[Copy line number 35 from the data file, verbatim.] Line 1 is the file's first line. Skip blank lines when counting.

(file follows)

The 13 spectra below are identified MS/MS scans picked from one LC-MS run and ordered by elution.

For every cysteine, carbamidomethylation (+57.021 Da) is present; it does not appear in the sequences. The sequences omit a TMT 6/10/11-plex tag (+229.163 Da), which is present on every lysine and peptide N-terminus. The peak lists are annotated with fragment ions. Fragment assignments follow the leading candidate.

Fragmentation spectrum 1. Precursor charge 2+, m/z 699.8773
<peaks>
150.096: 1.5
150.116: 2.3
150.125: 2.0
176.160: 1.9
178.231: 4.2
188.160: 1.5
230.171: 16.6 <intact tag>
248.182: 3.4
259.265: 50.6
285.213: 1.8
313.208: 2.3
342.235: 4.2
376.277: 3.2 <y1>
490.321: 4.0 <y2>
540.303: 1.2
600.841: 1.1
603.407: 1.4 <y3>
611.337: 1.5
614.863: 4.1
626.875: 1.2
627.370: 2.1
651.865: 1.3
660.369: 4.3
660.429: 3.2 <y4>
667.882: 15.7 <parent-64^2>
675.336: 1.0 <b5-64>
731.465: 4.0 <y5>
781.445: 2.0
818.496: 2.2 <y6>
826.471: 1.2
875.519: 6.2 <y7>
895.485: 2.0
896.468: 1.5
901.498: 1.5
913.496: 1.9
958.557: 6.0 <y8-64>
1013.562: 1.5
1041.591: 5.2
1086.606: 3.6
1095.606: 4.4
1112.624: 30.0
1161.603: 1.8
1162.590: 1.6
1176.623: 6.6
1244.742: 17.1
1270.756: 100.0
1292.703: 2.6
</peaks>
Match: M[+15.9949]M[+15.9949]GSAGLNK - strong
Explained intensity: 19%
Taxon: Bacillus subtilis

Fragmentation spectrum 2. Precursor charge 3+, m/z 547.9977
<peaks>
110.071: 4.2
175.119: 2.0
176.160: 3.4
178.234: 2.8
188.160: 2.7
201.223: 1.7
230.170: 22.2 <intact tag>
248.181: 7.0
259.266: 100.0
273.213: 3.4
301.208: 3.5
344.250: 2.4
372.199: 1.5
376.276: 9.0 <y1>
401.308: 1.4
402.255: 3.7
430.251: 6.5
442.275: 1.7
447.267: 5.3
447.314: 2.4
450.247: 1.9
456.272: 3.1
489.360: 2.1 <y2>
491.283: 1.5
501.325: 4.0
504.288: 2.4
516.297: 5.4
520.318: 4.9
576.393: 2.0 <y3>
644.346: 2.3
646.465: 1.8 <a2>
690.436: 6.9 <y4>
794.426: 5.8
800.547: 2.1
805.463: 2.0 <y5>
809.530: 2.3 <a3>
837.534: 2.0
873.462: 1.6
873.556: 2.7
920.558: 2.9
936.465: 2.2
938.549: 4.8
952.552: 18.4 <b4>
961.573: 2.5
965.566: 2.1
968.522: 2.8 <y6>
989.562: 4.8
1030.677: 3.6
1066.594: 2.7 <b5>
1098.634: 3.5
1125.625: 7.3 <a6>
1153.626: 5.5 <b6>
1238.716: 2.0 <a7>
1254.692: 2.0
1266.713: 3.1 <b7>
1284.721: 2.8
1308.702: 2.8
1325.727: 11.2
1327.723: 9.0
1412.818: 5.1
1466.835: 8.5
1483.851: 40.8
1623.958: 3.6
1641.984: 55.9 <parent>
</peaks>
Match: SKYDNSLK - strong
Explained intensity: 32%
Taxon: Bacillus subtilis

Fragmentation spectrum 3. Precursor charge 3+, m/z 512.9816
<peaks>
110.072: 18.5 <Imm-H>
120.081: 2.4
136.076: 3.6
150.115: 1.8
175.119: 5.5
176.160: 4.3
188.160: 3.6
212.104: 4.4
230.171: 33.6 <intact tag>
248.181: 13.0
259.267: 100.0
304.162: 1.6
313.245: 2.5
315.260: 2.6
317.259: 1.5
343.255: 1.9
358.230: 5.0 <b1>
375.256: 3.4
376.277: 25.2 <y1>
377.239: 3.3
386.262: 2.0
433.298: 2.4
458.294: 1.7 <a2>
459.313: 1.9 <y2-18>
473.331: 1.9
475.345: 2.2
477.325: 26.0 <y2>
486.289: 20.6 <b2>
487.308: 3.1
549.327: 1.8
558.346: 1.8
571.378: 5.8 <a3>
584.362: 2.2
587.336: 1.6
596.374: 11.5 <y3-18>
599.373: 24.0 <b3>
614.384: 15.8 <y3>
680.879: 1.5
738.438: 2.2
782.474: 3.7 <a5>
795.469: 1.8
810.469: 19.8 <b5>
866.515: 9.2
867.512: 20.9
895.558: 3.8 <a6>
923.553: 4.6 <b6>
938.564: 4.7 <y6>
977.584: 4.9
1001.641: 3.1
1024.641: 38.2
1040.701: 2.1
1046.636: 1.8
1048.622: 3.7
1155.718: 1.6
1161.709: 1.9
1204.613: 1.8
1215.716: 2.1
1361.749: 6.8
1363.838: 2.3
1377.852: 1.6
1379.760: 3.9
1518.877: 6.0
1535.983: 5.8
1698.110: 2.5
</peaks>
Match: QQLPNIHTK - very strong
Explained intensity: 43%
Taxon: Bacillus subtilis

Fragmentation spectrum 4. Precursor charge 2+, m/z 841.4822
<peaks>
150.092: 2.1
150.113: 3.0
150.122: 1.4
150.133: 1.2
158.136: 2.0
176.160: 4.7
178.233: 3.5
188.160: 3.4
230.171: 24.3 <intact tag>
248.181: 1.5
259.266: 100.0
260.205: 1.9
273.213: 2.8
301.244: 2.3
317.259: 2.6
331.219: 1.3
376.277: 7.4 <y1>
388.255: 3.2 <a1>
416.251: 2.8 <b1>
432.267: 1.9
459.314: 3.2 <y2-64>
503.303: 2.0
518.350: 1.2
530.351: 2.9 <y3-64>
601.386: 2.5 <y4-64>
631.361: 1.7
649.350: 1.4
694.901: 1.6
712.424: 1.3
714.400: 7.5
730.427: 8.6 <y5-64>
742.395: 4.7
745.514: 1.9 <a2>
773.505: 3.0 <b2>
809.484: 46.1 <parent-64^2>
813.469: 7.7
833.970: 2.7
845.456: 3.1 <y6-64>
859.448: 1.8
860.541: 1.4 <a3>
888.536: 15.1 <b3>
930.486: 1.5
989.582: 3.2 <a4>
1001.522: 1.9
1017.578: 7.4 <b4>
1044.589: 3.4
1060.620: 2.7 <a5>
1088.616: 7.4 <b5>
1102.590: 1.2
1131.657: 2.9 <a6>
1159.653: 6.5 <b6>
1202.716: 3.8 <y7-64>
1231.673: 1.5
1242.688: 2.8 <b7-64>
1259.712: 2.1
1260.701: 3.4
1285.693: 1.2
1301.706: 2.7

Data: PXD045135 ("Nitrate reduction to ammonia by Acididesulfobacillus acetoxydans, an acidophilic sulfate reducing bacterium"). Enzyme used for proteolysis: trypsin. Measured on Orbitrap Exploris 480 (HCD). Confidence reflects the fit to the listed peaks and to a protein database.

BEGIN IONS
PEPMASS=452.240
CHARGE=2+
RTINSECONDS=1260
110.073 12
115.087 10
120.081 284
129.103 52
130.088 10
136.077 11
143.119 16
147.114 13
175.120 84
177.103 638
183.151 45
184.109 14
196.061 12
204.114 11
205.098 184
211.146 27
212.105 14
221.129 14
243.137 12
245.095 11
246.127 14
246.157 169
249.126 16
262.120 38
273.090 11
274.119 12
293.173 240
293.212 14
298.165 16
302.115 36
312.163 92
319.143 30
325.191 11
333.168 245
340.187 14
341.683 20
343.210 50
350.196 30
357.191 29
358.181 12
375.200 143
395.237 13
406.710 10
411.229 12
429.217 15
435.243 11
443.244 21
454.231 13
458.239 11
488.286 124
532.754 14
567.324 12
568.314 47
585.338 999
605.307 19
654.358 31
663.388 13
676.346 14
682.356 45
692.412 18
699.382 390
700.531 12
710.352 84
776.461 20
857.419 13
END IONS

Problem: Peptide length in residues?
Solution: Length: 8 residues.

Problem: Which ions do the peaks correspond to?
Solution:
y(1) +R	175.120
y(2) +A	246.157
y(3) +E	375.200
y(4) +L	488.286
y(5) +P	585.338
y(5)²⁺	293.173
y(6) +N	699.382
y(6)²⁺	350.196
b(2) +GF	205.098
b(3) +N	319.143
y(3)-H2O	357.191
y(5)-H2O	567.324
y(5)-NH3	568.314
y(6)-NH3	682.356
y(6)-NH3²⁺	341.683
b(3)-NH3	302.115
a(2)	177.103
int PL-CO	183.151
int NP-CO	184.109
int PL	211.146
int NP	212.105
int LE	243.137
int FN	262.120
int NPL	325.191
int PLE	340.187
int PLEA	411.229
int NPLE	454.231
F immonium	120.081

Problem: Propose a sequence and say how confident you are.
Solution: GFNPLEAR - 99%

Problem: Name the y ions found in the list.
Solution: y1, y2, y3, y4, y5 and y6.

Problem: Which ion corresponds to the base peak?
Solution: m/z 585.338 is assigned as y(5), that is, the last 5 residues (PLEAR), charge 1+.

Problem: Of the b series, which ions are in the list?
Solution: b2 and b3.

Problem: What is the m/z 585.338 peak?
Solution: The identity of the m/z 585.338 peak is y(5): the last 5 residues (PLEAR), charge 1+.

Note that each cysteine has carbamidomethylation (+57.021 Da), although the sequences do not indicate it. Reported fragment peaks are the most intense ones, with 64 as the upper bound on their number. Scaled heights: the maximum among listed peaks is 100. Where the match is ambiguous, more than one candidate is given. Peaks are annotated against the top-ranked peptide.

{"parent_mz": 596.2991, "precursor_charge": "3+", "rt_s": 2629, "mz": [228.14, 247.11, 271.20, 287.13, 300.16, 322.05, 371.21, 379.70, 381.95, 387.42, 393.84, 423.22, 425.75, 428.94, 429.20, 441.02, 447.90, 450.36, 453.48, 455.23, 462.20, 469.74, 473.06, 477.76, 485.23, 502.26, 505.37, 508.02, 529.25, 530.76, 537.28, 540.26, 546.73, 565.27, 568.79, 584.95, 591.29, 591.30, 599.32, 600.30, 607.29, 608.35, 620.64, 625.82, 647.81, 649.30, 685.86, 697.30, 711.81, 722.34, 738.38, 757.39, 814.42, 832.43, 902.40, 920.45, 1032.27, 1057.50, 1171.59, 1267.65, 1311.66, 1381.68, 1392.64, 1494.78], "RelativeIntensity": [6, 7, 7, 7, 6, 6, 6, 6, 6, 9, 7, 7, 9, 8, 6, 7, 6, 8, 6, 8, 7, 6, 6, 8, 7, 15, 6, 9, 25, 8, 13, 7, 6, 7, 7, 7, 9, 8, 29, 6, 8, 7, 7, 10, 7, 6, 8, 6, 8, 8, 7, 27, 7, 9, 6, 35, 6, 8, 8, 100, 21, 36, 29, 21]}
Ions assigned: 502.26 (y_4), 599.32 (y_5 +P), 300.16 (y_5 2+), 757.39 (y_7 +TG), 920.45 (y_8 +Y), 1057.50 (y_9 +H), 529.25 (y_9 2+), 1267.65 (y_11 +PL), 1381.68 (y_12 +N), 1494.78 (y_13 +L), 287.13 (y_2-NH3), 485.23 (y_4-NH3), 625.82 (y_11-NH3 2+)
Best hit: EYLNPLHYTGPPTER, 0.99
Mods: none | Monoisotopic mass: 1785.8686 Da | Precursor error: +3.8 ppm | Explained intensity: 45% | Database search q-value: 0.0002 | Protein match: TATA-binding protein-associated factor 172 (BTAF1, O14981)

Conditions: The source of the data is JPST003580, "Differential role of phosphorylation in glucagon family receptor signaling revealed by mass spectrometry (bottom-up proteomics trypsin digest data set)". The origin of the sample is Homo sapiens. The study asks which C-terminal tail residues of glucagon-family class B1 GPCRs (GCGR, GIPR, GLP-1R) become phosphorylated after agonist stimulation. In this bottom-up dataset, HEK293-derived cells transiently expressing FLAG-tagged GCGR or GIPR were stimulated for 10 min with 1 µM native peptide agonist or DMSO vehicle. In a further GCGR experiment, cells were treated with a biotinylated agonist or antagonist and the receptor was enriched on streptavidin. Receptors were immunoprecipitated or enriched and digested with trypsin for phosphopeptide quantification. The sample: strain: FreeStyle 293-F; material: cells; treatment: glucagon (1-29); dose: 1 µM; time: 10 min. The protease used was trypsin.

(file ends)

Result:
875.519: 6.2 <y7>